A Lightweight Authentication and Encryption Protocol for Secure Communications Between Resource-Limited Devices Without Hardware Modification: Resource-Limited Device Authentication

A Lightweight Authentication and Encryption Protocol for Secure Communications Between Resource-Limited Devices Without Hardware Modification: Resource-Limited Device Authentication

Piotr Ksiazak (Letterkenny Institute of Technology, Ireland), William Farrelly (Letterkenny Institute of Technology, Ireland) and Kevin Curran (Ulster University, UK)
Copyright: © 2018 |Pages: 46
DOI: 10.4018/978-1-5225-5583-4.ch001

Abstract

In this chapter, the authors examine the theoretical context for the security of wireless communication between ubiquitous computing devices and present an implementation that addresses this need. The number of resource-limited wireless devices utilized in many areas of the IT industry is growing rapidly. Some of the applications of these devices pose real security threats that can be addressed using authentication and cryptography. Many of the available authentication and encryption software solutions are predicated on the availability of ample processing power and memory. These demands cannot be met by most ubiquitous computing devices; thus, there is a need to apply lightweight cryptography primitives and lightweight authentication protocols that meet these demands in any application of security to devices with limited resources. The analysis of the lightweight solutions is divided into lightweight authentication protocols and lightweight encryption algorithms. The authors present a prototype running on the nRF9E5 microcontroller that provides necessary authentication and encryption on resource-limited devices.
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Introduction

Resource-Limited Wireless Device use is growing rapidly. This growth rate is expected to rise even higher when RFID transponders begin to replace Barcodes on a larger scale (Tanwar & Kumar, 2017). Some of the applications of these devices pose a security threat which can be addressed using cryptographic techniques (Kumawat et al., 2017). Most of the currently used cryptographic solutions are predicated on the existence of ample processing power and memory. These demands cannot be met by most ubiquitous computing devices, thus there is a need to apply lightweight cryptography primitives that meet security demands when considering devices with low resources.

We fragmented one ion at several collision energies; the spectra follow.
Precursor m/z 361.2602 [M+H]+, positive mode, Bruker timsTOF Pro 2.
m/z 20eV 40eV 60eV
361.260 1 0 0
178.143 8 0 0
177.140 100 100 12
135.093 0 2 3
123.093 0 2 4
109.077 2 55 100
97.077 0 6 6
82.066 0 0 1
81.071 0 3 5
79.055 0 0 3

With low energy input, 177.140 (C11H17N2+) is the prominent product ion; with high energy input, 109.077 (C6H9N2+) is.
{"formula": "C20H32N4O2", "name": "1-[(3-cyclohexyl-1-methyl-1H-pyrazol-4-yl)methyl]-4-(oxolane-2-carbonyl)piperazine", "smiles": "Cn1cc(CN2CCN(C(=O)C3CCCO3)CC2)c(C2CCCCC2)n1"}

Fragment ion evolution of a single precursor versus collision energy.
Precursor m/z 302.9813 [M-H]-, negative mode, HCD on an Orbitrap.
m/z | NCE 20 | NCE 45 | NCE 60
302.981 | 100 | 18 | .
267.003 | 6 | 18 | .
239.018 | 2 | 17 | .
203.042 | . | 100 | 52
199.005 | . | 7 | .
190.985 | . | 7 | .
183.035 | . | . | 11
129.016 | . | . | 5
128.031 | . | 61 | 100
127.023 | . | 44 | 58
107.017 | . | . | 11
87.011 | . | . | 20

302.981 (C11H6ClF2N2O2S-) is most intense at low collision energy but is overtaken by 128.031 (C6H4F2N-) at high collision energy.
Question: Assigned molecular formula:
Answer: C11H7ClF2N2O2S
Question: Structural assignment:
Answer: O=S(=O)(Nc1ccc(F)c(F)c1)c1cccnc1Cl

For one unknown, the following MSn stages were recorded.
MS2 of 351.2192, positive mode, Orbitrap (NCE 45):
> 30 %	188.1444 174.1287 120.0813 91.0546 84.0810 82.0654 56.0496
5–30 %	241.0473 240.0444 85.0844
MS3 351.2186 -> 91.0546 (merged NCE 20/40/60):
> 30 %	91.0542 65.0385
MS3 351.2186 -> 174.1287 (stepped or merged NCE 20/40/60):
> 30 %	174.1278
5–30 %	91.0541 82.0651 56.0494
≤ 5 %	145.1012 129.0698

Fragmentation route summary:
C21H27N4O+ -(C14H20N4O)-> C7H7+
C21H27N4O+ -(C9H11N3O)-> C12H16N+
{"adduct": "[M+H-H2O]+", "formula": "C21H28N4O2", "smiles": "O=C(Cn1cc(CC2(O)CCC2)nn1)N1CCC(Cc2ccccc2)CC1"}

A Risk Analysis of threats associated with the usage of Wireless Sensor Networks or RFID systems for the item-level stock control and temperature monitoring include the following:

  • Tag/Sensor Cloning: A serious threat related to the counterfeiting of medicines with a high likely-hood of occurrence (Juels, 2005). Can be addressed with a strong encryption and authentication system.

  • Tag/Sensor Tracing: A threat related to unauthorised Track & Trace of a Sensor/Tag movement throughout a given area, which has negative privacy implications. It can be addressed with a proper Authentication system that does not allow the disclosure of a Tag's/Sensor's unique ID (Sing et al., 2017).

  • Data Eavesdropping: Unauthorized retrieval of sensor/tag data. A strong encryption algorithm provides a counter-measure to this threat (McBrearty et al., 2016).

  • Denial of Service Attack: Affects the operation of the entire network or a group of Tags/Sensors. The likely-hood of occurrence can be regarded as medium. Such an attack would require appropriate hardware and in-depth knowledge of the radio protocol used. A proper Authentication system provides counter-measures to this threat.

  • Rogue-Data Injection: An adversary can inject malicious data into the network causing improper configuration of the sensors for example. The probability of occurrence can be low as this kind of attack is not valuable to an adversary in most cases. A Mutual-Authentication system prevents accepting rogue data from unknown sources.

  • Cryptanalysis Attack: Secret key discovery through a cryptanalysis attack on the authentication and/or encryption system’s secret data. Such an attack compromises the whole security and leads to a full disclosure of all data. The likelihood of such an event is very low if the encryption key-space is large enough to prevent brute-force attacks (assumes unbreakable algorithm).

Figure 1.

Risk Analysis Example for the Pharmaceutical Industry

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